The improvements for the experience are finally showing. The KRunner app is very nice and can definitely help narrow things down if you’re trying to run a command for a program that you can’t quite remember. While you type, KRunner index searches the system for any matching commands and has them in a list below the search. You can see what the command does in addition to that. The geek factor is that you can also use KRunner as a quick calculator should that need arise.
The Kicker Panel is like the K Menu on steroids, with regards to finding app launchers faster. The novice is able to search for programs by using the search function, while the system indexes all the programs to facilitate an expedited process. In addition, the large icons make it easy to narrow down what you want to do. This makes for a much pleasant experience, nothing like the confusing muck-about seen in most Windows machines. The favorites tab is nice as you can add programs that you use all the time there and just make it a one stop shop for any programs you wish to use.
The Dolphin File Manager really impressed me. I never personally liked using Konqueror for file management and felt it just did a sloppy job. I liked how clean and simple it was able to display files with options to change how you wanted to display them. I loved the split view to be able to view 2 directories at the same time. That could easily be something useful for things like doing redundant memory card back-ups or anything that is similar. Dolphin is just balls out simple, functional, and quick. The traits that a good graphical file manager should have, no exceptions.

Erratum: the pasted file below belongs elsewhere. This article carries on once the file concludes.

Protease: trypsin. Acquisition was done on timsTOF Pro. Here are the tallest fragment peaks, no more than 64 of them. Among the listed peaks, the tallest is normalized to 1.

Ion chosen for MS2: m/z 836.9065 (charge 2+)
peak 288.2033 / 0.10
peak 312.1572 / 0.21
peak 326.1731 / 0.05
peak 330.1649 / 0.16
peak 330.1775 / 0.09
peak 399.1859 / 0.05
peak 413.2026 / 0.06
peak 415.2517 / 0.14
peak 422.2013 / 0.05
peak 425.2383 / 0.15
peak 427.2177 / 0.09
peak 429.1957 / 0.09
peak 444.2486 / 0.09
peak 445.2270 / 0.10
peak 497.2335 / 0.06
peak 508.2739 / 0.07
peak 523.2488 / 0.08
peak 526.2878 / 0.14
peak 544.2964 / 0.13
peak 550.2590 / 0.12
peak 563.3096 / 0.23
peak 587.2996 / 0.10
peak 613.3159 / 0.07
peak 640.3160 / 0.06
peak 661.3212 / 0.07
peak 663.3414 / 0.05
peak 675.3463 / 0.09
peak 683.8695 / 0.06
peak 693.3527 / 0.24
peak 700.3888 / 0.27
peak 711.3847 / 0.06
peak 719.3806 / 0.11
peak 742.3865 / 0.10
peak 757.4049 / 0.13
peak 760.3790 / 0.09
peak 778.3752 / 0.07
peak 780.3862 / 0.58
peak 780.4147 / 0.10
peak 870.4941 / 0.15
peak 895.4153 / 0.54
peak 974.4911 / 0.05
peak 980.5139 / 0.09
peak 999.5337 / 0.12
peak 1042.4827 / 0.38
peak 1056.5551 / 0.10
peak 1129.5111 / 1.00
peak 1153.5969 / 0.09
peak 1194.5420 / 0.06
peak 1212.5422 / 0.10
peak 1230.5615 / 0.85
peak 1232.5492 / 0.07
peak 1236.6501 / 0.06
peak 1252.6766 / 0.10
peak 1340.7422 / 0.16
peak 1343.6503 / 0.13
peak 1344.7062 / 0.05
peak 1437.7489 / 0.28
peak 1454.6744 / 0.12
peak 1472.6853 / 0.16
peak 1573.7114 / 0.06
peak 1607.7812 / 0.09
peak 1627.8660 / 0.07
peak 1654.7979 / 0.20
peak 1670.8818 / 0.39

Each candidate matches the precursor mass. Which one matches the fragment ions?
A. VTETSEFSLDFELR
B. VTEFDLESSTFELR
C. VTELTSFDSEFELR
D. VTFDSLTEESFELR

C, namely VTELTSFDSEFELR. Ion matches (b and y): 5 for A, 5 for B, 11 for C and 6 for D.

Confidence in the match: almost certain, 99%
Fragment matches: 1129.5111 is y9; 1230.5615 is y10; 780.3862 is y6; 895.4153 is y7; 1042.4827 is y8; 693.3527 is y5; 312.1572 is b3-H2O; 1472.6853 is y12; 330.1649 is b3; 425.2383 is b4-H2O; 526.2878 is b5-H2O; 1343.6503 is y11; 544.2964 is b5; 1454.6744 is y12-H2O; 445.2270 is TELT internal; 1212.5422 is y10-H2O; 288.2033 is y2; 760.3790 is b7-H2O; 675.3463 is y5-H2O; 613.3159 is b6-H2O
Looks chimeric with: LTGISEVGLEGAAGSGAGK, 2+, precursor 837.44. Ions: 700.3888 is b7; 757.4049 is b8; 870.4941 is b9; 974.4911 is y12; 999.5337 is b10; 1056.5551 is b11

Here’s a screen with the split-view mode
Konqueror, I can’t really say too much as I use Firefox for my day to day uses. They have picked up on making the experience much more polished and I can say that there is much more improvement than how I have seen it running on KDE 3.5. Konqueror seems to run much faster now… I don’t know if that is due to some new changes in Konqueror or if it’s from the zippy performance of KDE 4 and KWin. It’s definitely something I could be happy with as a casual user. In the Oxygen skinning theme, it does make Konqueror look almost like Apple’s Safari browser.
My only gripe with KDE 4 is the lack of ability to change the size of the bottom panel. In KDE 3.5, you can change it to a single line set-up rather than a double in the KSysGuard menus… but in KDE 4, there’s no option for that. I am sure that when the final touches are done, the experience should be much cleaner and this minor issue would be fixed. Other than that minor gripe… I am definitely in love with KDE 4. It’s great and I am looking forward to the changes due to come for the future versions of KDE. I just wish Canonical would give the Kubuntu 8.04 release the LTS status with KDE 4 on it, instead of giving it second class priority.